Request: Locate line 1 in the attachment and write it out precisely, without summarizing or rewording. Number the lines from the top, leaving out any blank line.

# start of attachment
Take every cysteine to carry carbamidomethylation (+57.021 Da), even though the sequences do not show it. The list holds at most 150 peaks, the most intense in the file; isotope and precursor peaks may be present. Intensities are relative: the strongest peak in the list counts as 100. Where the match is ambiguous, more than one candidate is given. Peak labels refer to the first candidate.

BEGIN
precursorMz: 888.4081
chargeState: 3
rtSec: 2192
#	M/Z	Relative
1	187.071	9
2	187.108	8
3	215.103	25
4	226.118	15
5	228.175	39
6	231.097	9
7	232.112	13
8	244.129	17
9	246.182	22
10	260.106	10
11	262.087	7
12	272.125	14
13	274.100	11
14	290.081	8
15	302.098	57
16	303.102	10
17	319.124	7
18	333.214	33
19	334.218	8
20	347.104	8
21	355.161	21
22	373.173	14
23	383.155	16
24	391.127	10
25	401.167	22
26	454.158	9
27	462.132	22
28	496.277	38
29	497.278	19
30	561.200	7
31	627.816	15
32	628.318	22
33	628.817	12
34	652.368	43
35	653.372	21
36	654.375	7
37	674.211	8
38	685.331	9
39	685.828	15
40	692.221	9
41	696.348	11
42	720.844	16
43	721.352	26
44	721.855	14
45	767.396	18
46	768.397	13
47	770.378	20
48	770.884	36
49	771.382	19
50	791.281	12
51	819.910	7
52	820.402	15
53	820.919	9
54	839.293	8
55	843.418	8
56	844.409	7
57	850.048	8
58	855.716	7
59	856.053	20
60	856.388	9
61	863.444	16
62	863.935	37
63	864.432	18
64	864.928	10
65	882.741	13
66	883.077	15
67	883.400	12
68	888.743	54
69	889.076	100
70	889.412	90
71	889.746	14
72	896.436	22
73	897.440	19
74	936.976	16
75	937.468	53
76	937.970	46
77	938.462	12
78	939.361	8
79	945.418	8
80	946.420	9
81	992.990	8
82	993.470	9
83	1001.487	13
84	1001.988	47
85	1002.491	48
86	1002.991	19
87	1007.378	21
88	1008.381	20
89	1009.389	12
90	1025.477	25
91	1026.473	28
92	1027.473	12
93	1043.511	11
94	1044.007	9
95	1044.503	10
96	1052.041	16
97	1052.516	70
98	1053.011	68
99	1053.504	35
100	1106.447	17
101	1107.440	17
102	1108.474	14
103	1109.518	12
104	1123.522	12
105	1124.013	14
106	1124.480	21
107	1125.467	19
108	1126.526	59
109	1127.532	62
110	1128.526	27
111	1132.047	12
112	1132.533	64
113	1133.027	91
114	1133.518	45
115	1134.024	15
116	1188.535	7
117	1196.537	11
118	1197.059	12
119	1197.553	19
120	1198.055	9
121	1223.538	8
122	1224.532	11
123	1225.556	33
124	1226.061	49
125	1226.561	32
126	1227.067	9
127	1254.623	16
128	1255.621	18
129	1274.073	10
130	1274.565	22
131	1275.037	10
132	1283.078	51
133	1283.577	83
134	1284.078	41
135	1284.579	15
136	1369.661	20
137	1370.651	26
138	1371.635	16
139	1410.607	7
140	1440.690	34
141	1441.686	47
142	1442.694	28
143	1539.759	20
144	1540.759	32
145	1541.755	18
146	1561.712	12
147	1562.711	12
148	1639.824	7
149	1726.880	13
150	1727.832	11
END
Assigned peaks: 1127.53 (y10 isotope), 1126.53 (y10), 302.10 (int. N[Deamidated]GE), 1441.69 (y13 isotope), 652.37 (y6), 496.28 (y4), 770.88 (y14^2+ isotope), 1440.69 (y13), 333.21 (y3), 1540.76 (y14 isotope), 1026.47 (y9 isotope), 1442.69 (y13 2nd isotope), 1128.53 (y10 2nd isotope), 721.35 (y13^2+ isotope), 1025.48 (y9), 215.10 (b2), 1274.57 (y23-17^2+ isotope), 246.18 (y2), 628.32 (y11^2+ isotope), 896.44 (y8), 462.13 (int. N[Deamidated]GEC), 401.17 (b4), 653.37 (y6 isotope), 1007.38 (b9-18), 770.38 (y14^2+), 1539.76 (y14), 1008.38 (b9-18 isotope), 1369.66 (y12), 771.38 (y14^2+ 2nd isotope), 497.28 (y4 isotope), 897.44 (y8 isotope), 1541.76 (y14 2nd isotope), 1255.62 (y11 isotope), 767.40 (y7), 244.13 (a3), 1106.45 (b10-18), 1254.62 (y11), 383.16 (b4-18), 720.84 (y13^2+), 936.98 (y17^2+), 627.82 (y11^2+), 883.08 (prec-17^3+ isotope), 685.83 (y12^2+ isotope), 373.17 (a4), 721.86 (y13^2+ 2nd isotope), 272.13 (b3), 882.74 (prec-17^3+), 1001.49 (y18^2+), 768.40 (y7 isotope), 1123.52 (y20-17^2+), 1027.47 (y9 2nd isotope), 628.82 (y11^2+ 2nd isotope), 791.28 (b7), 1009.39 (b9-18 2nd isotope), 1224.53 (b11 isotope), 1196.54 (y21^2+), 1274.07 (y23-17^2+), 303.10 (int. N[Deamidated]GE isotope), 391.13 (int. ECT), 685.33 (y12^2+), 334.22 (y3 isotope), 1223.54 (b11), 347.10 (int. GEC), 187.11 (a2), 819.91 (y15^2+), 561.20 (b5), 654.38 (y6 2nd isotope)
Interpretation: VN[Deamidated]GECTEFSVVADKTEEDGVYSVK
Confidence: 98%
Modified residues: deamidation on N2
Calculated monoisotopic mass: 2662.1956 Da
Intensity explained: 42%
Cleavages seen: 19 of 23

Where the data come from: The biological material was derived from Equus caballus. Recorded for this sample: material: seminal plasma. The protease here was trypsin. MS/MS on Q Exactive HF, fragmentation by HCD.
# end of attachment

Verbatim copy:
Take every cysteine to carry carbamidomethylation (+57.021 Da), even though the sequences do not show it. The list holds at most 150 peaks, the most intense in the file; isotope and precursor peaks may be present. Intensities are relative: the strongest peak in the list counts as 100. Where the match is ambiguous, more than one candidate is given. Peak labels refer to the first candidate.